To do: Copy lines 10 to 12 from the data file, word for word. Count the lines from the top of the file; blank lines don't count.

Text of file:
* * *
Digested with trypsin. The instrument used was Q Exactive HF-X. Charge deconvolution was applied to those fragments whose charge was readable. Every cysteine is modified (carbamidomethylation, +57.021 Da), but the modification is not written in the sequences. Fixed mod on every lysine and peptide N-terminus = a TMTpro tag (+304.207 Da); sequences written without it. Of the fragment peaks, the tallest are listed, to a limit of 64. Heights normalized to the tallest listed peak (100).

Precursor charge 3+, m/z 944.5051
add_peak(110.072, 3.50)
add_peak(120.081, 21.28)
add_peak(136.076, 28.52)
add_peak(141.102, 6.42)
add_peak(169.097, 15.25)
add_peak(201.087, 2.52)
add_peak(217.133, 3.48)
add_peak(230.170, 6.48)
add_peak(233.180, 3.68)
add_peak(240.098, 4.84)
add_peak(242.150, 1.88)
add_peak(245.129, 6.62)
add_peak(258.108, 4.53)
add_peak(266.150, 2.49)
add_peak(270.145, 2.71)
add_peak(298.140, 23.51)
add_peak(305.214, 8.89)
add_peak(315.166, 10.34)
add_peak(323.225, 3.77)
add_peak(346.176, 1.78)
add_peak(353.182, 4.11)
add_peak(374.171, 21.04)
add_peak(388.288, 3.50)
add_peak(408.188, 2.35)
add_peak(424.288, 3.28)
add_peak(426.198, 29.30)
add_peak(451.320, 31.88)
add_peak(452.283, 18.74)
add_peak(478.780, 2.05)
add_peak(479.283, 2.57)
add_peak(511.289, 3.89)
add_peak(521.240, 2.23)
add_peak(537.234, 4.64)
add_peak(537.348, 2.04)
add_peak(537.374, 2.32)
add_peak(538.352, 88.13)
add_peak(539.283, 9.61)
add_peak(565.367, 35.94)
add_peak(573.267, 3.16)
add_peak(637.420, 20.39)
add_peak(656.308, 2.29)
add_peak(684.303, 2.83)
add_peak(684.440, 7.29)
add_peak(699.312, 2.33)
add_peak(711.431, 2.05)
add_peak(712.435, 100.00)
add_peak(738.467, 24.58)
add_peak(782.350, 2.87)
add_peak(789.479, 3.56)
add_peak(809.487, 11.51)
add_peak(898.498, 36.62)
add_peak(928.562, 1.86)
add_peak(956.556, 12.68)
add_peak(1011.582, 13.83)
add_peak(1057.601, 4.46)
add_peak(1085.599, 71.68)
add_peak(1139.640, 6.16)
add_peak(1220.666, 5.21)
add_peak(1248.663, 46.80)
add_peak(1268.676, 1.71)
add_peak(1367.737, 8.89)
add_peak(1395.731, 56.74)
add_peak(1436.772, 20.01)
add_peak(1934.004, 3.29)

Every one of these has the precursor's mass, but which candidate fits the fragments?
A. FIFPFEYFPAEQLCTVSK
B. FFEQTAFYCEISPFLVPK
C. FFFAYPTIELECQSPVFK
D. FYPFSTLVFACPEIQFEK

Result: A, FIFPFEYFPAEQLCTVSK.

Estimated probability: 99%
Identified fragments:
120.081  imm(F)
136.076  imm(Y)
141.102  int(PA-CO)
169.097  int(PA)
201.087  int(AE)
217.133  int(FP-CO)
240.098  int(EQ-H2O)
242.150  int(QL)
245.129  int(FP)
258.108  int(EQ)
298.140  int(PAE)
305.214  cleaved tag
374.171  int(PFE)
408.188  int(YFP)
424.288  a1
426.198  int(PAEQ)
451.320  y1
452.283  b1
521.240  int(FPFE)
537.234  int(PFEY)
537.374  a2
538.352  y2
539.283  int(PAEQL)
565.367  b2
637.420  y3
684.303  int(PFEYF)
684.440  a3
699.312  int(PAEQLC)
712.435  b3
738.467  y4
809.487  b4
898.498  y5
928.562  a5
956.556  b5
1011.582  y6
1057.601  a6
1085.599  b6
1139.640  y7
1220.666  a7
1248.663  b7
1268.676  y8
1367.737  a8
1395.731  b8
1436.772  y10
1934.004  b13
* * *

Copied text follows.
add_peak(230.170, 6.48)
add_peak(233.180, 3.68)
add_peak(240.098, 4.84)